But the technology-pounding legacy journalism is creating a new media and digital journalism. Learning new media skills and becoming more entrepreneurial, digital journalists are finding jobs. Seems the Toronto Star is hiring eight new digital journalists.

First Impressions

Monday, April 7th, 2014

One of Canada’s spring rituals is that high school and university students across the country learn how to write a cover letter, a resume and how to prepare for job interviews.

The other day, Mack’s daughter, clutching her much-revised resume, cover letter and wearing one of her mother’s navy blue outfits, headed to class for her mock job interview. Apparently it went well.

But after years of interviewing applicants for jobs and training programs Mack has sat through some very bad interviews. Here’s how to make a good first impression:

• Be on time – a basic time management skill.
• Be prepared – it says you care.
• Be interested – it’s not all about you; ask questions.
• Be focused – keep to the point and fill in details if asked.
• Be clean – shower, shave, clean, shine, press and brush.

Deadly Digital Distractions

Monday, March 31st, 2014

Mack’s daughter can start driving this summer. It’s going to be a stressful summer. It’s not her new skill that worries him; it’s all the other distracted drivers.

This month the Insurance Corporation of British Columbia (ICBC) reported that distracted driving is the top cause of youth vehicle accidents. Over the past five years 34% of young drivers 16 – 21 years old involved in crashes resulting in injuries or deaths were distracted.

While young women were less likely than young men to be involved in a crash, when women were in an accident it was most often because they were distracted drivers, says ICBC.

On average 39 young people are killed and 7,100 are injured in vehicle accidents each year in BC. Increasingly the cause of the crashes is driving while texting, talking and being online.

35 Million Free Images (Lemur Selfie Included)

Monday, March 24th, 2014

Mack added “Selfie” to his laptop dictionary this afternoon after reading about a 12 year old lemur at the London zoo named Bekily who, grabbing a camera from a zoo keeper, snapped several photos, including a pretty good selfie.

The animal’s easy adoption of digital technology happened on the very same day the world’s largest photo agency, Getty Images, announced it would share more than 35 million images from its vast library for free.

Getty will now allow online, non-commercial, sharing of its news, sports, entertainment, archive and stock photos for personal and educational social media and blogging use.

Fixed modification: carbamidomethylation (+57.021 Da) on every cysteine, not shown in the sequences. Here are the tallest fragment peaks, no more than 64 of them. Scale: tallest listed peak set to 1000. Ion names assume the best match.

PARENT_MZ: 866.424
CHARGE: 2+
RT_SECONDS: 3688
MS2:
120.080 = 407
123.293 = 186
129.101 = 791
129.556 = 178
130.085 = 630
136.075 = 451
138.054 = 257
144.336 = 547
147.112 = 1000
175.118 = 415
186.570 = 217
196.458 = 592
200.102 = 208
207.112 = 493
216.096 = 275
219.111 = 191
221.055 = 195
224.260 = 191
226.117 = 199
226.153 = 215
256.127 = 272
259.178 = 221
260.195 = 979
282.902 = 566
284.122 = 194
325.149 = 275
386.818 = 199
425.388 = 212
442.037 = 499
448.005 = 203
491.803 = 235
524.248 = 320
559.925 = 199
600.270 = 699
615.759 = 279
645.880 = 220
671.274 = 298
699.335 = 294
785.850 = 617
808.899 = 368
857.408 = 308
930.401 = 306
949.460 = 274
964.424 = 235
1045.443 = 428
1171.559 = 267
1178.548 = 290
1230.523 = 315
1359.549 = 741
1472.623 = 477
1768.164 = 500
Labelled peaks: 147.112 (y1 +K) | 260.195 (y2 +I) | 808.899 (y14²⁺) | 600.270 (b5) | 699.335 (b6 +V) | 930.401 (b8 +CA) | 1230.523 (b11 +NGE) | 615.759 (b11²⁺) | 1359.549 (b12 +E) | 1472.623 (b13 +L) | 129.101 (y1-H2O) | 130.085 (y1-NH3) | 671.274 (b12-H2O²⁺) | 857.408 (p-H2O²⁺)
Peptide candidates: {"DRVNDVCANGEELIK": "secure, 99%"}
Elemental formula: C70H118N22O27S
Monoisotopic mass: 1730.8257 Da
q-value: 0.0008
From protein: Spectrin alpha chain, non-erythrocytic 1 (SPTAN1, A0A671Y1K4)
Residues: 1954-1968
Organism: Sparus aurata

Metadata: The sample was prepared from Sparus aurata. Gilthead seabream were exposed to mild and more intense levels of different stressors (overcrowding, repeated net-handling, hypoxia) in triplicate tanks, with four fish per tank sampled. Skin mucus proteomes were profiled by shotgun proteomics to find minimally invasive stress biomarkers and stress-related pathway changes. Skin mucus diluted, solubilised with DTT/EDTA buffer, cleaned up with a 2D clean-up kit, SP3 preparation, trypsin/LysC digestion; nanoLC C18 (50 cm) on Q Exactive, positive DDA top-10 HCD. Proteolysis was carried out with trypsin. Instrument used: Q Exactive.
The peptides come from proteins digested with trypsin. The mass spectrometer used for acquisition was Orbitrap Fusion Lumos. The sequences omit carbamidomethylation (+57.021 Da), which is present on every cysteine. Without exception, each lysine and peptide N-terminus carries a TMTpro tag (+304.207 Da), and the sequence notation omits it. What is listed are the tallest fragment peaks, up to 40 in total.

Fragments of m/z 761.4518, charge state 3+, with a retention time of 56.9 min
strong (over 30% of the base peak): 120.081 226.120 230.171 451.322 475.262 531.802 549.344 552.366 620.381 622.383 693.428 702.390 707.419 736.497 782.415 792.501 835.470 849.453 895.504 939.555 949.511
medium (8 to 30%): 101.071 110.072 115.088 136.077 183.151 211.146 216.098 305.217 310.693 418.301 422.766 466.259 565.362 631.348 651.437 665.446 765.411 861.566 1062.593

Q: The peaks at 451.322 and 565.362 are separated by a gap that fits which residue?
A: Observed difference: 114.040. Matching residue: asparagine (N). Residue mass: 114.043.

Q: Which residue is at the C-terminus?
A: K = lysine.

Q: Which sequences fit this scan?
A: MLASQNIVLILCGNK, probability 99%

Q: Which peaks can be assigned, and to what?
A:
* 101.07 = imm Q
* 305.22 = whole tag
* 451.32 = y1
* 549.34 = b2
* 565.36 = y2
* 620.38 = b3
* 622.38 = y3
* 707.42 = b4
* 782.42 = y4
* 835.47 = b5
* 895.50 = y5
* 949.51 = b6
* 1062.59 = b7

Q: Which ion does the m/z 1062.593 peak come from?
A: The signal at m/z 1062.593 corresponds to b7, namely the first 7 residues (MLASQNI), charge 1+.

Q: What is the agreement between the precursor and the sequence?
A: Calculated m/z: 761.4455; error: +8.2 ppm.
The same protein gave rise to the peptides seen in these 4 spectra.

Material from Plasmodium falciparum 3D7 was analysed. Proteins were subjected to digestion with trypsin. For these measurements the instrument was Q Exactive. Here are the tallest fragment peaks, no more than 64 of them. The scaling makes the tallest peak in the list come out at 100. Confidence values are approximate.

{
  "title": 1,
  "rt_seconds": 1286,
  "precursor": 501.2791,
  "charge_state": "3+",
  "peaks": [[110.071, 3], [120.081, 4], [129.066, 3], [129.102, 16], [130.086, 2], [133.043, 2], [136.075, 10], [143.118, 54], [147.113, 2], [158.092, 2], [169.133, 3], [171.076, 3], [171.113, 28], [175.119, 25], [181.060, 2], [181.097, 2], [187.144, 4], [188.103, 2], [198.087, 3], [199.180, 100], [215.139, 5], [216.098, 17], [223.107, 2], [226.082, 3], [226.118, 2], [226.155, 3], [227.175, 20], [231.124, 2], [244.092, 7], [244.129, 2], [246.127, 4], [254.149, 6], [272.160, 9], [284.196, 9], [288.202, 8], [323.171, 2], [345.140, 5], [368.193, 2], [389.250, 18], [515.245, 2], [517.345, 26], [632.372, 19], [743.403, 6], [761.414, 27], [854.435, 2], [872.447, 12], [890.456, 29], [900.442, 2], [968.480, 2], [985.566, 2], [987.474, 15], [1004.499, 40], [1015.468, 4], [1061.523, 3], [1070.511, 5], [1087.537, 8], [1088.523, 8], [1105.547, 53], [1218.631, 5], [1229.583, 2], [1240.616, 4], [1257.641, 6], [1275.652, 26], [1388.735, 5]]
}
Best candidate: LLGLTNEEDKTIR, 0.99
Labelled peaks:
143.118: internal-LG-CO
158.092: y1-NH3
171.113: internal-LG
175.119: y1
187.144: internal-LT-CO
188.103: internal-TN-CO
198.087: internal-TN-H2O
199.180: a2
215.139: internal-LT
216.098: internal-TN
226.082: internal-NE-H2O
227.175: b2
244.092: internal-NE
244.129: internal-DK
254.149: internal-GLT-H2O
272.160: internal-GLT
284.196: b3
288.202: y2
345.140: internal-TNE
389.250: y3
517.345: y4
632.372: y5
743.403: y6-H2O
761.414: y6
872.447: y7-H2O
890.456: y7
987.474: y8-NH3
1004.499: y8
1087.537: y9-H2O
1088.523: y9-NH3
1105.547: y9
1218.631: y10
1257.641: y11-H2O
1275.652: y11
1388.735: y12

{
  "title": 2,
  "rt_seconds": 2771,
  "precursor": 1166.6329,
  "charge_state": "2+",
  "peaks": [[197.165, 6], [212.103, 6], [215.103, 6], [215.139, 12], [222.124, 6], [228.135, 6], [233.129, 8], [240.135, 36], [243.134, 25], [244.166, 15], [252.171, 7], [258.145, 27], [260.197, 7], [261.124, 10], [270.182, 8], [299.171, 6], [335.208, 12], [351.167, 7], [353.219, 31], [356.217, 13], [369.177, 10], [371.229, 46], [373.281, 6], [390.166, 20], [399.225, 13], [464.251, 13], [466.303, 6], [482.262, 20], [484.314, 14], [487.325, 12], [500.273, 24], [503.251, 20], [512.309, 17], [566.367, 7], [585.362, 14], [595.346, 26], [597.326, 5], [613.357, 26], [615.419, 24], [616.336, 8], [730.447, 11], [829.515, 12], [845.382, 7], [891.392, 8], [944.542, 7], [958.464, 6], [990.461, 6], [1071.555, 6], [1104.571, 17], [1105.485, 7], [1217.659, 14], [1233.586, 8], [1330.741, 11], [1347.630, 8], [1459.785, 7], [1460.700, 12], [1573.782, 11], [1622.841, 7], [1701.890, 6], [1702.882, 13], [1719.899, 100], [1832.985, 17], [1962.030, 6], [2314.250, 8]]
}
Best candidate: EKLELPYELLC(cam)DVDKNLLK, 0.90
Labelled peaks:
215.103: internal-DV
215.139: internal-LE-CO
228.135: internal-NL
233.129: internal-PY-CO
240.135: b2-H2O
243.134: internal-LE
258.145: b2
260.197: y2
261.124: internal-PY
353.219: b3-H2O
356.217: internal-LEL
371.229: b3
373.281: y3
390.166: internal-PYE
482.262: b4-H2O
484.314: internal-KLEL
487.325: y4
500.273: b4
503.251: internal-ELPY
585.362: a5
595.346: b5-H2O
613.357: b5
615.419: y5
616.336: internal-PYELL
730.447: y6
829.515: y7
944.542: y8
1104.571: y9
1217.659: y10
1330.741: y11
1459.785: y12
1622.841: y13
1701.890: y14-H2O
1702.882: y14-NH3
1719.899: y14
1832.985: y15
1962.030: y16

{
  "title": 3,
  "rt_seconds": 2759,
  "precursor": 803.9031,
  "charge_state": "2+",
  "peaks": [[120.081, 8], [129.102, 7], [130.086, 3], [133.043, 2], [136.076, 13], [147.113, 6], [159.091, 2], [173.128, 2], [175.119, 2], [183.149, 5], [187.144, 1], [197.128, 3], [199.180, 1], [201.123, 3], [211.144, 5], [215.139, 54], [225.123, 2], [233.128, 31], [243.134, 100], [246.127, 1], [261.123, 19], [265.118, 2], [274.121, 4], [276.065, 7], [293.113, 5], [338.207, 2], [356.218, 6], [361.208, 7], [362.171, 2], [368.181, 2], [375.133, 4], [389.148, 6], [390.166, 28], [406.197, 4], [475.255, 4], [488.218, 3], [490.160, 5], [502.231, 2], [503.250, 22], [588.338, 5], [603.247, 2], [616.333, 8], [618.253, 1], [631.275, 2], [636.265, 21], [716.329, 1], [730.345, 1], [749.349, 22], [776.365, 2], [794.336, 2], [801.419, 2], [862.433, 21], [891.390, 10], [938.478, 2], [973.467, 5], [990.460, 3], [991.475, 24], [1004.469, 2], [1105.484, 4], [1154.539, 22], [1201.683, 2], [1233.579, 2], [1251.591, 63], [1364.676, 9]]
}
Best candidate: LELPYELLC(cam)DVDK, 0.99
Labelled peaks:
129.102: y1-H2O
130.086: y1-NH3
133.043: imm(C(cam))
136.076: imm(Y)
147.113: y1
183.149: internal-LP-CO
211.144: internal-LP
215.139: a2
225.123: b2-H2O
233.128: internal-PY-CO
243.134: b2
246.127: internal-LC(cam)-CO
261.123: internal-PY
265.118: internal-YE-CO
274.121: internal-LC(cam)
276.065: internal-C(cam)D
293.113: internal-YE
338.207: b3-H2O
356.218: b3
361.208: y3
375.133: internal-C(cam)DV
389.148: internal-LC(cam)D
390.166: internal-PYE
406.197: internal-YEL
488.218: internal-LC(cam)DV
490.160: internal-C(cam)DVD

According to the agency the decision is in response to widespread and copyright-flouting use of its images online.

Happy 25th www

Monday, March 17th, 2014

A belated happy 25 years for the world wide web this month. It was on March 12, 1989 that a British inventor, Tim Berners-Lee, (now Sir Berners-Lee) first proposed to make information sharing possible via a worldwide web of linked computers.

For those too young to remember the screech of a dial up modem, the agony of waiting for images to load line by line and a time before Google when you instead had to “Ask Jeeves” here are 9 ways the www has changed our world:

  1. Staying in touch with loved ones, almost anywhere on earth
  2. Finding the answer to random questions
  3. Avoiding lineups at stores, banks and ticket counters
  4. Self-diagnosis of life-threatening diseases
  5. Job Hunting
  6. Dating
  7. Binge TV/Movie watching
  8. Running a business
  9. Protesting, whining, and oversharing

Empty CUP

Monday, March 10th, 2014

Old style journalism, built on outdated technology, advertising and news consumption habits, is hurting.

So it didn’t surprise Mack – who started out as a reporter for the Carleton University student paper decades ago – to learn the Canadian University Press (CUP) student newspaper network will cut all 12 of its part time staff this week.

Started as a news sharing cooperative in 1938, CUP charges a substantial fee to act as a news curation source for student newspapers across Canada. Something any undergrad with a smartphone can now do for free.

Cup’s desperate financial shape – it has lost 35 of 90 student newspaper clients in the past decade – is just the latest example of old media’s fight to stay relevant in the digital age.

To make matters worse CUP was recently audited by Canada Revenue Agency and ordered to pay a $9,000 fine for incorrect taxes.

Which means, unfortunately for CUP, the only certainty is death and taxes.